Charlie Chaplin got the idea for The Great Dictator (1940), when his friend noted that Chaplin and Adolf Hitler had similar moustaches, and looked somewhat alike onscreen. Chaplin later discovered he and Hitler were born within the same week, and as adults were roughly the same height and weight. After he learned of the racial oppression and nationalism occurring in Germany, he was inspired to attack Hitler on film.
When production started in 1937, the British government said the film would be banned in Great Britain. But by the time the film was completed and released in 1940, Great Britain was getting blitzed by Germany, and had decided it would be quite all right to show the film in England after all.
Upon its release, Hitler banned the film in Germany and all the countries he’d invaded. But, he eventually gave in to curiosity and had a print brought from Portugal. Reports leaked out that he’d sat through the whole film. In fact, he’d sat through the whole film twice. After Chaplin heard this report, he said, “I’d give anything to know what he thought of it.”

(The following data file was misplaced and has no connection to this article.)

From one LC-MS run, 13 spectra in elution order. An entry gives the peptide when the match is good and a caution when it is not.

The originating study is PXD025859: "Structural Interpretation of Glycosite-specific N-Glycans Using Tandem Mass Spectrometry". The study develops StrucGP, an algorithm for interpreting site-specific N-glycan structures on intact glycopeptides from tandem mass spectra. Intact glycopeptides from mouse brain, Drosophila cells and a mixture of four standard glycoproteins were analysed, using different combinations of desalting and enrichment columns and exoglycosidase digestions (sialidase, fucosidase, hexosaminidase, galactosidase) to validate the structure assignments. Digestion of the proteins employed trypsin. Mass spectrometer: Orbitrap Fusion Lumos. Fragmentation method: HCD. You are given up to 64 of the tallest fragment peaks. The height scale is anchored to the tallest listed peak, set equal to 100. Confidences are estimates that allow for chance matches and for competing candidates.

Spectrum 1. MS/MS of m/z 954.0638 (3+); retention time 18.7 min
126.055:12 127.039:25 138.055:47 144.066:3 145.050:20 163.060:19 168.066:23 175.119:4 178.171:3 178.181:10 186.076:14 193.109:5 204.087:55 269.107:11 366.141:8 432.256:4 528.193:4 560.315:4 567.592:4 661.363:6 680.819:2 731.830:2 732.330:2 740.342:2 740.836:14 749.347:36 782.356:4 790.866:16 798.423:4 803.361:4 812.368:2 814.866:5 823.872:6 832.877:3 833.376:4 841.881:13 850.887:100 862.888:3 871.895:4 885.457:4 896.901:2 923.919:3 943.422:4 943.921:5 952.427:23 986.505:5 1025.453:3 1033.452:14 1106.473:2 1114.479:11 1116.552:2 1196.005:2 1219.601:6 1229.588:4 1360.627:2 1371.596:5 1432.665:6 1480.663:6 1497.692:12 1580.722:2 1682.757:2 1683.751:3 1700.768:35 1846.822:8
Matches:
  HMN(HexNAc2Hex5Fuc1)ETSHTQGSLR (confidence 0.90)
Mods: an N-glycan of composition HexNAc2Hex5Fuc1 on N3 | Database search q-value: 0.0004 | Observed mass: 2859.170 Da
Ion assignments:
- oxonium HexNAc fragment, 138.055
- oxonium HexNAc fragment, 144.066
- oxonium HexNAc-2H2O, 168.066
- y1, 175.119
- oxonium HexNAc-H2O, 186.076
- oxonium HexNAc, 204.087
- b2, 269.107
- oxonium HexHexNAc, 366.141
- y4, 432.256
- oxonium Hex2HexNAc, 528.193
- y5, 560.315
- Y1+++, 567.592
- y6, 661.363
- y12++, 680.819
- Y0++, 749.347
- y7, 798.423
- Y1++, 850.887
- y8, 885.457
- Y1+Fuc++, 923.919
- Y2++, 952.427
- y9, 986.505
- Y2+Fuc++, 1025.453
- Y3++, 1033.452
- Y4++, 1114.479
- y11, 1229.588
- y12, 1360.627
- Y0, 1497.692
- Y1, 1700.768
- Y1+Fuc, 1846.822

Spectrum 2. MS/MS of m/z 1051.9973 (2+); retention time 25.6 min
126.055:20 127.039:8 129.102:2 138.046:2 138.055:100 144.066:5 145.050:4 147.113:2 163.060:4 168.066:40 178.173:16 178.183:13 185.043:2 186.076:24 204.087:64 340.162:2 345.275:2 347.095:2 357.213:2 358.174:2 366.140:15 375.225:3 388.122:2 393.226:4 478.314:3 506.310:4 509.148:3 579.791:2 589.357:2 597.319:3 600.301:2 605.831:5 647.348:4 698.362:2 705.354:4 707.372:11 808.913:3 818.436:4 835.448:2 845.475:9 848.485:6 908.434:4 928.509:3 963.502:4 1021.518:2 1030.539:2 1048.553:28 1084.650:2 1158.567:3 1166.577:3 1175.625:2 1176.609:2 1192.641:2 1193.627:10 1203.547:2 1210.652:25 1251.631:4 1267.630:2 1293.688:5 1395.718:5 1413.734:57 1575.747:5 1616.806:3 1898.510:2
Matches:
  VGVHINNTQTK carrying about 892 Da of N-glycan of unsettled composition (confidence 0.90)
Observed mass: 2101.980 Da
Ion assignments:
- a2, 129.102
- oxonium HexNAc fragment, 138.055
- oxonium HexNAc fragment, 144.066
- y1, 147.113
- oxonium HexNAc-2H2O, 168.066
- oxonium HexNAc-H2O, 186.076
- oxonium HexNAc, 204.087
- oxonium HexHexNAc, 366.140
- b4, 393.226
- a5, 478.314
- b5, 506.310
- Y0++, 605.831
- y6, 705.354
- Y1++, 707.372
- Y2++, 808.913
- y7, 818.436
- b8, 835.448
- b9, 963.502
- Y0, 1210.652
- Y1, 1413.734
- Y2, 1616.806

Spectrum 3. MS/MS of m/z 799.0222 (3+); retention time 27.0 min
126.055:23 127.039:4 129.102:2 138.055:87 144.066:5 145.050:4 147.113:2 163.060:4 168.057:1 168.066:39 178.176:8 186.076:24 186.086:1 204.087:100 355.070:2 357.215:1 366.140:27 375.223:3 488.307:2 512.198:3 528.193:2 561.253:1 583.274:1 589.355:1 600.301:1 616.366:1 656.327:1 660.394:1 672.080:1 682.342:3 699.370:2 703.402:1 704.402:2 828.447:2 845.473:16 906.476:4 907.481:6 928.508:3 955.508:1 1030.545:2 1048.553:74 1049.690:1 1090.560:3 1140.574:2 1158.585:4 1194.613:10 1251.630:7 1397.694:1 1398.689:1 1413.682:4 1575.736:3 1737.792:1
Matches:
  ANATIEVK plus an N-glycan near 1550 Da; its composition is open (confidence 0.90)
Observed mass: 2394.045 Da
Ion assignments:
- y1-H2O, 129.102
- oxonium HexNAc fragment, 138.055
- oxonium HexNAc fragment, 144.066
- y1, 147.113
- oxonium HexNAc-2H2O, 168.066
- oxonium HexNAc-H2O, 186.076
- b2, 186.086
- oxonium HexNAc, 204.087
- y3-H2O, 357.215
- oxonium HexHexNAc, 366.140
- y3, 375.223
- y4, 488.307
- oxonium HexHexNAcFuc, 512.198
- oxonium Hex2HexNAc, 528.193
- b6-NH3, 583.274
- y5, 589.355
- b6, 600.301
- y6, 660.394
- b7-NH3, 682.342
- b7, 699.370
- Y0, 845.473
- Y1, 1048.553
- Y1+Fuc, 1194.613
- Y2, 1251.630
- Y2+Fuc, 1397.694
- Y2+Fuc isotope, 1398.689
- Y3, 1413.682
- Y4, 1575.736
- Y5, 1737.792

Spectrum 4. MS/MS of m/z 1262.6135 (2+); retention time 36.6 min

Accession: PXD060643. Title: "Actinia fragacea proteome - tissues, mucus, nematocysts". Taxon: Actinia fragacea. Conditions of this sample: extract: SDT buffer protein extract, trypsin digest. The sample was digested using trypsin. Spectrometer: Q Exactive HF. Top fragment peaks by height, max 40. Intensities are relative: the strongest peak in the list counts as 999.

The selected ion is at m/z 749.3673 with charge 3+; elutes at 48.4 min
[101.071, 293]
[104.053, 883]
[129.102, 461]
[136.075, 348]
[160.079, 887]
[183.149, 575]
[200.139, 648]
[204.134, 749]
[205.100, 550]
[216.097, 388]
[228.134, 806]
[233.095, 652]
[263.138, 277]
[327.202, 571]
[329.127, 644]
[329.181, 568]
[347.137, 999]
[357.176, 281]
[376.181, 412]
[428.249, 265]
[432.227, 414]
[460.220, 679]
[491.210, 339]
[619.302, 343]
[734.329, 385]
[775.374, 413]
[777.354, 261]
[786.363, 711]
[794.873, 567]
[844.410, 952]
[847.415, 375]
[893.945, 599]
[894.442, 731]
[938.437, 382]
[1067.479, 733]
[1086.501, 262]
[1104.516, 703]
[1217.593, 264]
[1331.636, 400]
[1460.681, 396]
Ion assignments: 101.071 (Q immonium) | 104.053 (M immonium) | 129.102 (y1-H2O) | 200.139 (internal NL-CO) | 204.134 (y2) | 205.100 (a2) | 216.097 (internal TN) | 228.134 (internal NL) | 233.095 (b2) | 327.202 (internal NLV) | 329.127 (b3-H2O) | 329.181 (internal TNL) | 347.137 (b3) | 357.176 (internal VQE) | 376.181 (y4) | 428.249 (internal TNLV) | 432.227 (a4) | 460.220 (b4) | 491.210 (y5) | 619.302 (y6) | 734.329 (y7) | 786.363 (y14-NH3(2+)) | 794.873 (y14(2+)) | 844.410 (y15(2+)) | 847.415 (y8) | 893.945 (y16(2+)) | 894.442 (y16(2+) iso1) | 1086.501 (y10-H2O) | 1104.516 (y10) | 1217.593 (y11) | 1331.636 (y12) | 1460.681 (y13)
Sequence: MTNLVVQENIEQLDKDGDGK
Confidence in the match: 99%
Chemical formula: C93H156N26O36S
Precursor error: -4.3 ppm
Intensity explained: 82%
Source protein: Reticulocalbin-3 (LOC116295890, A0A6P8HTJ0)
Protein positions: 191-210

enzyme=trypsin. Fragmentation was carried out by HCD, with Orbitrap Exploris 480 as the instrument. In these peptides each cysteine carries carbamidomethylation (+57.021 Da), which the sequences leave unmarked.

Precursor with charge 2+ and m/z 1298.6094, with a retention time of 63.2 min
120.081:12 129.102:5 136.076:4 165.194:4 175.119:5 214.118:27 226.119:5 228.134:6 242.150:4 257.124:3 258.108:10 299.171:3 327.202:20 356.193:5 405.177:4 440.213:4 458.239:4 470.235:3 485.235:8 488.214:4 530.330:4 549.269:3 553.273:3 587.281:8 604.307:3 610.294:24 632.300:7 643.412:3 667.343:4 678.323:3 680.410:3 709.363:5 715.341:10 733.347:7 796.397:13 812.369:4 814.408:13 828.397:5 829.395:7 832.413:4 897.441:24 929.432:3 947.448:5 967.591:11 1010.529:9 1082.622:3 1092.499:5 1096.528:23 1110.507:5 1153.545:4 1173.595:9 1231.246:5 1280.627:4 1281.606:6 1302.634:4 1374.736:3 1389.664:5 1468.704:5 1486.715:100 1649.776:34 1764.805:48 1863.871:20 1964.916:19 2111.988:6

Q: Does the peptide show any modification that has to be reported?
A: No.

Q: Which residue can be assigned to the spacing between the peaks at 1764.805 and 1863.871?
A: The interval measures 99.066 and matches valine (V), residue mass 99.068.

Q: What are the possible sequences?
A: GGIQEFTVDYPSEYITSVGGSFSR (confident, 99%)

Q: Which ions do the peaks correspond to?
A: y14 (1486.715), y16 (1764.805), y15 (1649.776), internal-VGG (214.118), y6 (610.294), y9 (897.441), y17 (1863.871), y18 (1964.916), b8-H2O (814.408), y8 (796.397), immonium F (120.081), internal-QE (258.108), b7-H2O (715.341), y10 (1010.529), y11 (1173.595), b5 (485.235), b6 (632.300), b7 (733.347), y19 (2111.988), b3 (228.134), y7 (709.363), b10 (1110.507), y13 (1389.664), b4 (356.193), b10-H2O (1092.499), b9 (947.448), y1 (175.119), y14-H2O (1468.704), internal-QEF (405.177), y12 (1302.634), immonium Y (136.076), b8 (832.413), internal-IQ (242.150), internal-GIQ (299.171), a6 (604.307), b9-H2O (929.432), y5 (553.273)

Ditto for me.
In this famous scene from Chaplin’s biggest box-office hit, he immitates Hitler, quotes the Bible, and slams warmongers — all while blinking less than 10 times during the three-minute speech:
In this famous news clip, President Bush expresses his opinion about being a dictator:
A computer-imagined President Bush immitates Chaplin in this parody:
[tags]Charlie Chaplin, The Great Dictator, Adolf Hitler, George W. Bush, dictator, video[/tags]